Join tables

As documented above, all MySQL foreign keys must reference a column with a unique constraint. This means that from one foreign key alone you cannot create ONE_TO_MANY or MANY_TO_MANY relationships in MySQL. The way that these are typically created are with join tables with multiple foreign keys that sit between two tables you want to relate. Noloco offers some limited support to interpret such join tables as multi-relationships.

Consider the following example:

Table A (id, value)
Table B (id, value)

Join Table (id, a_id, b_id)

The Join Table allows a MANY_TO_MANY relationship to be described between Table A and Table B by storing a normalised mapping of a_id and b_id.

If a table in your database matches all of these criteria, then we will classify it as a join table:

  • It has exactly two foreign keys (pointing to separate tables)

  • Either one or neither of the foreign keys has a unique constraint

  • All columns in the table are either in the primary key or in one of the foreign keys

Join tables are not synced as their own data type like the other tables. Instead they will be synced as a relationship field on each side of the relationship they point to. The type of Noloco relationship that is created for a join table depends on whether there are any unique constraints in the join table for the two foreign keys.

Number of FKs With Unique ConstraintsNoloco Relationship






N/A - not classified as join table

These relationships are fully functional Noloco relationships and any updates to the relationship values in Noloco will be propagated to the join table on your MySQL database.

Reserved field names

The following (and any case variants) are reserved field names in Noloco:

  • createdAt

  • id

  • updatedAt

  • uuid

If your MySQL table has an id column we will still import it to Noloco, however it will be renamed to [Table Name] Id to avoid conflicting with our own id.

If you have createdAt or updatedAt field(s) and they are of type date, datetime or timestamp, we will map your column(s) to our own field(s). Otherwise we will manage the created/updated times ourselves.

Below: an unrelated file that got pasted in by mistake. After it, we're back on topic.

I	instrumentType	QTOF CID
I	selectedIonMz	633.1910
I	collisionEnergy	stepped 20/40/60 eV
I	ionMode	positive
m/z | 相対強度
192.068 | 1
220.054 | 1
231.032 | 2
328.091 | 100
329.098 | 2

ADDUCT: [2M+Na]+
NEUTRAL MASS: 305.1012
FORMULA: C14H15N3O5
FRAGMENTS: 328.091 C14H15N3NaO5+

If you have a uuid column it will not be imported.

File fields

We support syncing columns containing a URL as a Noloco FILE field. Just open up the corresponding collection in your data table and click on the field then change its type to FILE. After the collection next has a data sync you will see your files at those URLs appearing in Noloco.

Create query collections

In some cases importing the exact tables that exist on your MySQL database might not be as useful to you as importing the results of a query that curates your data in a certain way. Noloco supports creating a collection from a query by opening up the menu for your data source:

This will take you the the collection query editor where you can set up the query that will build your collection.

At the top of this page is an input for you to name your collection. On the left you can see an overview of this data source from Noloco and on the right is a query editor for you to develop and test your query over time. The results of testing your query will appear in the section at the bottom of the page. To save your query you must have a successful test of it.

Any errors in your query will be surfaced in the section at the bottom of the page.

After saving the query you will be able to see and use it like any other data type in Noloco. It will also be kept in sync with the upstream database both in schema and in data. If you want to edit the query at any time you can do so by clicking on the edit button from the data table.